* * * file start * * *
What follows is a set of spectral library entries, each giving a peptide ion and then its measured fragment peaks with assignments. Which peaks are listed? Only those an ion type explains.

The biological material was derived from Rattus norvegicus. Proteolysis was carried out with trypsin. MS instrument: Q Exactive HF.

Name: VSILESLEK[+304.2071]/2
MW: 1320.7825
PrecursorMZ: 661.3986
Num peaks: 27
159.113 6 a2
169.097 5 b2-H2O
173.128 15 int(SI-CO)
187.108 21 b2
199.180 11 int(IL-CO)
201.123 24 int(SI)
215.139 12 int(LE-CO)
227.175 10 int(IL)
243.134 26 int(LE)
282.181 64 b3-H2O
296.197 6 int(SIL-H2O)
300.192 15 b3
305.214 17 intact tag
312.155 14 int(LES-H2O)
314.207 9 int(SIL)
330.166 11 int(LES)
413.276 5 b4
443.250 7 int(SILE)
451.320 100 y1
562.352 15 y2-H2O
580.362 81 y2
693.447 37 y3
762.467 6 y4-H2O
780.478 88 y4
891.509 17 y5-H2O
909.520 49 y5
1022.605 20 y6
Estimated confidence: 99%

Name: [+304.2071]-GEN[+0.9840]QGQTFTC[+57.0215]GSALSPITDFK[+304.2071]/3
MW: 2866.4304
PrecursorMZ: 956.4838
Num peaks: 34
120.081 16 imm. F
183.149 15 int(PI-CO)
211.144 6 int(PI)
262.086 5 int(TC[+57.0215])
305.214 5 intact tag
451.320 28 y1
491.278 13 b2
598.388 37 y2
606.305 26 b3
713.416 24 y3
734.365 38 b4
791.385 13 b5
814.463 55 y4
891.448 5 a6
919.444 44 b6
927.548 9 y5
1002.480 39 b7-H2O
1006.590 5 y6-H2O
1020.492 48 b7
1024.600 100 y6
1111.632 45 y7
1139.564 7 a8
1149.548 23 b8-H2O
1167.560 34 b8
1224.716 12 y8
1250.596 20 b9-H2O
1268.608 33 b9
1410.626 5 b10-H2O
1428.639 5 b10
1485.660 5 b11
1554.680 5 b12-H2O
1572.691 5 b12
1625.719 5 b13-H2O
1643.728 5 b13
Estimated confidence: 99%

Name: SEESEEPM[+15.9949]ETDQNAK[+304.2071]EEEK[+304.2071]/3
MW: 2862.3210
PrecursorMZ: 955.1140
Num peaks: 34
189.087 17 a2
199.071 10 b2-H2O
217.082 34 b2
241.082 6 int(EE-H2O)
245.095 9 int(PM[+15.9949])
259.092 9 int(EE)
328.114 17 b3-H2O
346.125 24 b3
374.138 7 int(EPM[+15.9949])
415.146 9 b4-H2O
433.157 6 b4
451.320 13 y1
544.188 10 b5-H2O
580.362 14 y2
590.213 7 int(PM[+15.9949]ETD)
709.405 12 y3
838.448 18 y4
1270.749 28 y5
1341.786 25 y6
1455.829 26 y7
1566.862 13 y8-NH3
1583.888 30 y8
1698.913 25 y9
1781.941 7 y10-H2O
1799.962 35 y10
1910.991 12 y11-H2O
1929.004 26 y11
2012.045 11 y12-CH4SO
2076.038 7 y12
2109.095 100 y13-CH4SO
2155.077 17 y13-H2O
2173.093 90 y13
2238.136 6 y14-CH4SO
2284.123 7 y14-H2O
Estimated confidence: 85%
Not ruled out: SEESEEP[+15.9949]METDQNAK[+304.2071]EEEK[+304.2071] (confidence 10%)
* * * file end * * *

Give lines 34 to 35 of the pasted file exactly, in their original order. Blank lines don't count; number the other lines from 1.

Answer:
Estimated confidence: 99%

Name: [+304.2071]-GEN[+0.9840]QGQTFTC[+57.0215]GSALSPITDFK[+304.2071]/3